Common Models

This is part two of a series on Approaches to Selling Strategic Digital Services. You can read the first part here.

In the beginning there was the 5-P Model.

Product pushing through personality, persistence and price.

Well, that is interesting (and likely annoying - sounds like the car salesperson I try to avoid)… But, what if there is no pre-defined product and no single price, let alone that the “product” will suffer if price is heavily discounted?… Granted, personality and (appropriate) persistence always help. (But, please don’t get pushy.)

Over time, the 5-P model seems to have given way to the Mental Conditioning Model, which seems to rely on some kind of brainwashing technique. Work really hard to keep your sales people excited and enthusiastic about what they sell… Maybe they won’t notice what it actually is, or that it is or isn’t working… Isn’t this a chicken and egg thing? If it is good, and it sells, and you wanted to sell it, that will be exciting. If it stinks, and it is painful to sell, why should you get excited about that?

Moving on…

The Relationship Model says, and I am paraphrasing, that it is best to know the buyer on a professional and personal level, via repeated contact over a period of time; this will facilitate selling. Okay, it makes sense. We want to work with our friends.

But… how long does this take? I know a lot of people I really, really like and enjoy communicating with who have, in my view, no need for my company’s services at this particular time. Wouldn’t it be better to spend time speaking to people who actually have an active need? I would tend to think my friends would tell me if they wanted to discuss enterprise software. And, if am focused on coffee with them, how will I also find time to form the better contact?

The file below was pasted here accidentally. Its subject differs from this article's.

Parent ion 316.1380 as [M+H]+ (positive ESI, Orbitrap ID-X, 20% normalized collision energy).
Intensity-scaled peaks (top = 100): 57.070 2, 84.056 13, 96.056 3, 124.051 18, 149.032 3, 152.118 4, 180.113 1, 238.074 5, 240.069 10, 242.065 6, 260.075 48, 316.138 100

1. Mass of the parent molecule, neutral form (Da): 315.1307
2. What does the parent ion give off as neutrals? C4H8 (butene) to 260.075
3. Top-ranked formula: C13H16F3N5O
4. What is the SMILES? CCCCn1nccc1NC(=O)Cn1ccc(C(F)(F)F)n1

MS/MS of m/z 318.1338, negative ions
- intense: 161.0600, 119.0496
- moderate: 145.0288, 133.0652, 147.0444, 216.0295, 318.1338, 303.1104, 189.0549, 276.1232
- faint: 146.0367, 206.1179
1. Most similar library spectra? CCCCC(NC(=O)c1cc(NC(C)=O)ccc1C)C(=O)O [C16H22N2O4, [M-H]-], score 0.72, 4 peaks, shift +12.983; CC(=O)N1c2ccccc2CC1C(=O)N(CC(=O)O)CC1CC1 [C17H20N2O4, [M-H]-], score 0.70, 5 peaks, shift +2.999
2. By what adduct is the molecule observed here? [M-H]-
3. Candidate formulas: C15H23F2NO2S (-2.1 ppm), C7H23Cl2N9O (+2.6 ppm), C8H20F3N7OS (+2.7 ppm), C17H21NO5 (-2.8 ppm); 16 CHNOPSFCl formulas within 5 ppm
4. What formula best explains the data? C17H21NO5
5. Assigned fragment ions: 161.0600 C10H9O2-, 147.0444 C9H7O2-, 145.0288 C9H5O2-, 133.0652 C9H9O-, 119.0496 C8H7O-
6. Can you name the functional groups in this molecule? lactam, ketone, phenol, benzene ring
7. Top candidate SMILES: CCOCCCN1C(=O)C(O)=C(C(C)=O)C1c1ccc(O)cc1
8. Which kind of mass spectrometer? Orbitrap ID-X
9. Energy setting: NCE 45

So, yes, be nice and a pleasure to work with. Yes, hope for evolving, quality business relationships. And, yes, perhaps most importantly, TRUST matters.

The relationships that matter in business development are those based on earned trust and a shared, relevant commitment. And, a shared commitment generally includes some element of shared risk.

So now let’s move on to a few more advanced concepts:

Kind of the like the 5-P Model, the Value Added Model, in my view, has little to no place in consulting. As the theory goes, when the price objection is raised, throw in something (different) of value for free. Sweeten the pot. Well, I do not think a client is going to overcome a $100,000 price objection for a gift-certificate to Starbucks, and I know someone’s head is going to roll (probably mine) if I give away the services from one department in service of selling those from another. In other words, this approach is really unlikely to yield anything but confusion in a professional services context.

The Problem Solving Model is one I often come across. Many sales managers believe if you cannot find the pain, you cannot make the sale. I agree that if someone really needs something, it is easier to convince them to invest. But, I would advise it is limiting to focus only on pain. What about opportunity? Sometimes a client just wants a new, possibly better approach, even if nothing is “broken”. Granted, starting with fixing something that needs some attention, and growing from there, is a reasonable way to start. But don’t get stuck there.

Similarly, I find it is important not to fall into the trap of over-complication. (Tune into the next chapter to see what I mean.)

Part 3 of Approaches to Selling Strategic Digital Services: Consultative Models that Work is now live.

Ellen Cowan is the Director of Business Development & Client Services at DOOR3.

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